More recently a prominent commentator on the manners of the times in Guyana and the Caribbean moved from music to the stage for a very good performance within the tradition, but with his signature style.  Dave Martins developed his stage varieties mixing a criticism of manners with satirical comment which contains humour.

Ron Robinson and Gem Madhoo-Nascimento’s Link Show was developed out of the Brink from the Theatre Guild and Frank Pilgrim.  The Link has grown and is now equal to the best survivors of the satirical theatre in the Caribbean.

However, in most cases in Guyana mere humour is often mistaken for satire and many seem to feel that laughter and satire are synonymous.  While satire uses laughter as a weapon, most of the staged comic performances and farces do not use the artistic technique or do not have any of the intentions contained within satirical theatre.  A number of shows exist in Guyana which fall many leagues behind The Link Show.  These include the Mori Jvon Comedy Jam, Nothing to Laugh About, many stand-up comics and other ‘Laugh’ shows.

The most recent edition of Nothing to Laugh About (No. 4 this is da bomb), produced by Maria Benschop and directed by Lidon Jones, written by Benschop, Jones and others is an appropriate case. It calls itself satire but it is not. It is a good example of the kind of work that may be mistaken for satire just because it presents laughter.  This series is extremely popular largely because of its effective publicity and the type of humour that it advertises.  It fits in well with the popular entertainment that has become in demand in Guyana.  Its main fare is farce; low farce, slapstick and camp.  The camp is a particular type that is easy to do and requires little else to send the audience exploding with laughter than to dress a male actor in revealing women’s clothes and send him to parade across the stage.  Farce produced by showy transvestite humour and homosexuality has only to appear on the stage and need do nothing else.  No clever or witty script is needed, no comment on anything.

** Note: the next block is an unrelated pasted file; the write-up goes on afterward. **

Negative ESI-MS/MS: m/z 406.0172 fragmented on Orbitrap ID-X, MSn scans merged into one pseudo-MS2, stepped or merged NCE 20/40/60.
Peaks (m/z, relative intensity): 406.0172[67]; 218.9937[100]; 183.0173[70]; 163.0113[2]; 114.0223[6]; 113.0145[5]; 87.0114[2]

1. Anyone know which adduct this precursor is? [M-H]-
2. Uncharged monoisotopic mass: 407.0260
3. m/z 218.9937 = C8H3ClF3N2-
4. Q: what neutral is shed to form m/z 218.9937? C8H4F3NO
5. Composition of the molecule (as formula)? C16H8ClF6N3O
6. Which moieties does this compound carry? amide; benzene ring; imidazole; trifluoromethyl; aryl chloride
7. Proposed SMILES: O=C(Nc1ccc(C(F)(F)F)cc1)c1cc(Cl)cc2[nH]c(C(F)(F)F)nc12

That was very much a part of Nothing To Laugh About 4 (subtitled this is da bomb).  The most recent production of it was much better in all respects than the first, as there seems to have been some improvement.  But that was not hard to achieve since the first attempts at this series were absolute disasters.  The scripts were slight and the staging incompetent.  In the last production the scripts were still innocuous but some were funny and the quality of the staging and overall production was more palatable.  It was a collection of skits, playlets, jokes, rumours and stand-up comedy. It was not satire.

It was over-dominated by Lindon Jones (or is it Linden? Both versions of the name appear in different literature).  He was the accredited director, he was the resident stand-up comic, he wrote much of the material including some of the skits in which he played the leading role.  To take it further, some of the stories were about him.  Whether or not these were fictionalized, he was not only the lead actor, but the main character, so called by name.

Jones is not a bad stand-up comic, neither is he a bad actor, so he brought some of that competence to the production.  But it could have been a bit more than a personality cult, or an ego trip.  The scripts were mixed in quality and many of the actors have come around to the kind of performance necessary in these shows.  Maria Benschop’s Nothing to Laugh About, however, still leaves a great deal of room for upliftment, and despite being better than the failure with which it began its life on stage, is still not good quality.

Around the Web

Comments